While there are very few things that gamers can agree on, a universal hate for DRM seems to be one of the few issues wherein players can reach a mutual understanding. Paradox Interactive CEO Fred Wester feels the same way, and has labelled the system as a complete waste of cash that doesn’t work, while also being a decidedly retro method of copyright protection.
“I’m so surprised that people still use DRM. We haven’t done that for seven or eight years, and the reason is that it doesn’t make sense,” Wester told Gamespy.
The executive said DRM is poor “from a gamer perspective” and provides a “terrible” experience, citing his own difficulties with Civilization III as an example.
No one should have to purchase a product that they’re unable to install because of the DRM. People who purchase a game should have just as easy a time as those who pirate the game, otherwise it’s a negative incentive to buy a legal copy.
The executive then went on to describe the copyright protection method as poor “from a gamer perspective” and that it provided a “terrible” experience, using his own difficulties on Civilization 3 as an example.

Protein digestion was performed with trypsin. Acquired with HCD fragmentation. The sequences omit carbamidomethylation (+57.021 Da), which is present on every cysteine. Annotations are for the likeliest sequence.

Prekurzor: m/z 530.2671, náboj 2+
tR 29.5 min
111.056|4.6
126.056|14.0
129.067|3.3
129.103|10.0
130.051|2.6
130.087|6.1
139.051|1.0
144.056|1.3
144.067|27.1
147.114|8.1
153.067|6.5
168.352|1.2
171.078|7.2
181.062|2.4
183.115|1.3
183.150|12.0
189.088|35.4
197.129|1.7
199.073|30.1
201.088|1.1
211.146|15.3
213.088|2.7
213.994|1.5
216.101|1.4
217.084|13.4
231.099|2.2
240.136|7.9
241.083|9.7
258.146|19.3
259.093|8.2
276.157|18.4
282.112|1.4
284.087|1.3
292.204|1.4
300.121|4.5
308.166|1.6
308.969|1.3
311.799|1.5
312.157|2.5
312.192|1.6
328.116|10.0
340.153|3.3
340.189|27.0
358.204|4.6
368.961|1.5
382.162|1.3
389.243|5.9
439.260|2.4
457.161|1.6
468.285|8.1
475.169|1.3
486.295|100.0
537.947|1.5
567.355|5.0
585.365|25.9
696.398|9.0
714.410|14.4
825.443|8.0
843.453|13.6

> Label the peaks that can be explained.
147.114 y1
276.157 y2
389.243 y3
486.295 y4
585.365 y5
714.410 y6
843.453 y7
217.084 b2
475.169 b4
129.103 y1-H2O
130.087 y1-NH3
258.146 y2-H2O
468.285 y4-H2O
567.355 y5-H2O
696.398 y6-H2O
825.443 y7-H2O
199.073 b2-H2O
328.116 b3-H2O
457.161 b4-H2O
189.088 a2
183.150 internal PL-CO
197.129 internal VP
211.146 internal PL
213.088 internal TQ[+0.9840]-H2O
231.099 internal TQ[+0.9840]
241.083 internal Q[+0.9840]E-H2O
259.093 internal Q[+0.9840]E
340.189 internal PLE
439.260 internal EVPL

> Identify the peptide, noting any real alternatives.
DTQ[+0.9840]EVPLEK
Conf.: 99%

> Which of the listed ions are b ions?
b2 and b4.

And it’s not only the negative side-effect that DRM has on gamers that Wester is against, but the waste of resources from a business side as well that has the CEO questioning it’s validity. “I just can’t see why people are using DRM still. If you take something like Sony’s DRM, SecuROM – it’s a waste of money,” Wester said.
It will keep you protected for three days, it will create a lot of technical support, and it will not increase sales. And I know this for a fact, because we tried it eight years ago, and it never worked for us.
Wester also then went on to speculate that one of the reasons why DRM was still being implemented was because that it provided an easy way out for publishers to show investors how the product was being protected, but he felt that it was a poor reason to still do so.
“Now, I see no reasonable explanation for why people keep on adding it,” Wester said. “Especially the kind where you have to be online all the time, like Ubisoft. I think that’s, to me that’s 2003. ”
The man has a point, as we’re seeing more and more people in the gaming industry, who have their bread and butter stolen by those no good software pirates, speak out against the system.
Considering all the creative types working in the world of gaming, you’d have thought that by now, someone would have come up with a better, more fool-proof system to protect games.
Last Updated: January 25, 2012